MIDTOWN — A private ballot booth set up at a polling site during primary day last month for a single voter who moved out of the area years earlier was removed for Tuesday's runoff election.
Election District 93 — a minuscule Midtown district that holds just eight voters, only one of them a registered Democrat — instead shared a ballot booth with a neighboring district for Tuesday's public advocate runoff.
Last month, DNAinfo New York revealed that the city's Board of Elections allocated an entire booth and two poll workers on primary day for District 93's lone party-affiliated voter, a man who'd actually moved from the district years ago.
"I was shivering — I thought I would have to go through that all over again," said poll worker and Midtown resident Sophia Ahmad, who'd manned the District 93 booth on primary day, Sept. 9.
However, the voter was still listed in the sign-in ledger for District 93, despite the fact the the BOE was alerted to the man's whereabouts.
"He's still the only one in the book," Ahmad added. "I think it's a joke."
The Tuesday merger was one of "75 consolidations throughout the city of New York," the Board of Elections said in a statement. "We combined as many elections as we legally could to streamline the process and reduce costs."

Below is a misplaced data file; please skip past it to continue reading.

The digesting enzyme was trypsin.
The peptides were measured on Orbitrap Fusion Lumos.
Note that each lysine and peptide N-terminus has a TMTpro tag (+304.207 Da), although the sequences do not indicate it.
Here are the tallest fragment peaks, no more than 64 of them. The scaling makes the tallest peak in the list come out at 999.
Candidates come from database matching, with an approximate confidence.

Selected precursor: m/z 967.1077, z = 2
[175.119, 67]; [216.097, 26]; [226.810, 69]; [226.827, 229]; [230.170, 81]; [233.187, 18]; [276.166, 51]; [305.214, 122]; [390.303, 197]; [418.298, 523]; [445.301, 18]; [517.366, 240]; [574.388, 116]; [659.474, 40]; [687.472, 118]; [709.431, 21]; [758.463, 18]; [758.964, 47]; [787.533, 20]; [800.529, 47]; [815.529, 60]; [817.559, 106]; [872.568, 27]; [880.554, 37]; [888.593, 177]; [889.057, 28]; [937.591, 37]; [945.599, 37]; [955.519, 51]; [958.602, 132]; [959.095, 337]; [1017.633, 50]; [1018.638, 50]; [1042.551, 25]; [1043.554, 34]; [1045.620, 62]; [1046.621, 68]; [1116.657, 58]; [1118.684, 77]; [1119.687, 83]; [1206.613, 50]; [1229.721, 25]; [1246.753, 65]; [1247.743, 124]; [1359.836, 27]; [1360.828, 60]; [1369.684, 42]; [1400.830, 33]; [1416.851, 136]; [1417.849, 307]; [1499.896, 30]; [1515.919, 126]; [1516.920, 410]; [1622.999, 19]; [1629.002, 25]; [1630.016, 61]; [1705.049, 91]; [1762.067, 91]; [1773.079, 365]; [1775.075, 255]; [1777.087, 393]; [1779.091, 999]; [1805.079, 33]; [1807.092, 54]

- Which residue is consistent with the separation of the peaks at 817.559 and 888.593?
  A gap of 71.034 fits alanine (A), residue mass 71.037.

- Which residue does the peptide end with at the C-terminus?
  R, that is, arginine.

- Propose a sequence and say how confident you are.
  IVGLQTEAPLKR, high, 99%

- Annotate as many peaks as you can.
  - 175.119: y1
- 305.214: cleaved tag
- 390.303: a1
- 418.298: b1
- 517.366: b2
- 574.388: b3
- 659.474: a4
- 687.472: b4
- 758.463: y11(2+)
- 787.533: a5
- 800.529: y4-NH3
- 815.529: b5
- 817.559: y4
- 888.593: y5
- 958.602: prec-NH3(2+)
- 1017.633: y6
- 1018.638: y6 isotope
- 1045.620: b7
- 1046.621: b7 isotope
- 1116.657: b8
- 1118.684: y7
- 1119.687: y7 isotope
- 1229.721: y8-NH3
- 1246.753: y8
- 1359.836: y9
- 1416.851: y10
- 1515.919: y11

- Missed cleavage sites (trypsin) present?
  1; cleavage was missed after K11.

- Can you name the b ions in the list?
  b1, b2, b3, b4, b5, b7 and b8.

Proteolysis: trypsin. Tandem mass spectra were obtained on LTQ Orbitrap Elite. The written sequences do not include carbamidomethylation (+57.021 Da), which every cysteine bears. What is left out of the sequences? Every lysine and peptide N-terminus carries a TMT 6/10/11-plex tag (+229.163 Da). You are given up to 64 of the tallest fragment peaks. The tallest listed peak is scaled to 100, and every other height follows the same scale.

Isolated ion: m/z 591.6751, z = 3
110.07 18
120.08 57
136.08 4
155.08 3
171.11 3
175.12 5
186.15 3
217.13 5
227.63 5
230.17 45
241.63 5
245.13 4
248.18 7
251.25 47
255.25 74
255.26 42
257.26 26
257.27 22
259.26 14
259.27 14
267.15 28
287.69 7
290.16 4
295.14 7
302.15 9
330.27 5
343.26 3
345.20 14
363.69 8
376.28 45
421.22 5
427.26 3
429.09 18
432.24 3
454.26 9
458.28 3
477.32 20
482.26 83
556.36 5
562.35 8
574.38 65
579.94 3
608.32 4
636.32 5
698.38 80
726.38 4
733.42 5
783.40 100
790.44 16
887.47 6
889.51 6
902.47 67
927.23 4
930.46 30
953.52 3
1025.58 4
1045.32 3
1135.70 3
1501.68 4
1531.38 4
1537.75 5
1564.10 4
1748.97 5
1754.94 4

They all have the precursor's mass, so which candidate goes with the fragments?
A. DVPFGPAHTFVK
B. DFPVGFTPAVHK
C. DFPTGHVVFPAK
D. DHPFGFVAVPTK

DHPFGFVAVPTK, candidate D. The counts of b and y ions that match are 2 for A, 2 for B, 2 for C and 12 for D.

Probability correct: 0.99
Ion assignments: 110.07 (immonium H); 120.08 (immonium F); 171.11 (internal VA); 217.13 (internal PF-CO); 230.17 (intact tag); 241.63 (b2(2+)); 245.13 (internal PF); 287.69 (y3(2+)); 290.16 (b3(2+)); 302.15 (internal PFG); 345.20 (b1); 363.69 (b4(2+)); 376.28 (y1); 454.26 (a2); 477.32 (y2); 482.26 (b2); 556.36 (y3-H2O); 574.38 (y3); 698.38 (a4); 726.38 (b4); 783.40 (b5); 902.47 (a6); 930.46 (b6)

The BOE had previously attributed last month's mix-up to outdated voting rolls, placing the blame on the mysterious voter.
"He did not inform the board that he'd moved," communications director Valerie Vazquez said on primary day. "We're not checking to see if a person has moved or not. It's not realistic."
The man, an ad executive who said he now lives on the Upper West Side, confirmed that he'd moved from Midtown at least two years ago, and out of District 93 as long as five years ago.
He said he last cast a ballot in 2012, when he voted to re-elect President Barack Obama. His former home in District 93, 251 W. 57th St., was renovated in 2008 and rebranded 3 Columbus Circle, records show. It is now a commercial building.
At the Midtown polling site Tuesday, which held five total voting booths, poll workers expressed relief that two workers would not have to babysit a sixth booth, waiting for a voter who would never show.
"They changed it," said the site's coordinator, Ines Reuss. "It's no problem now."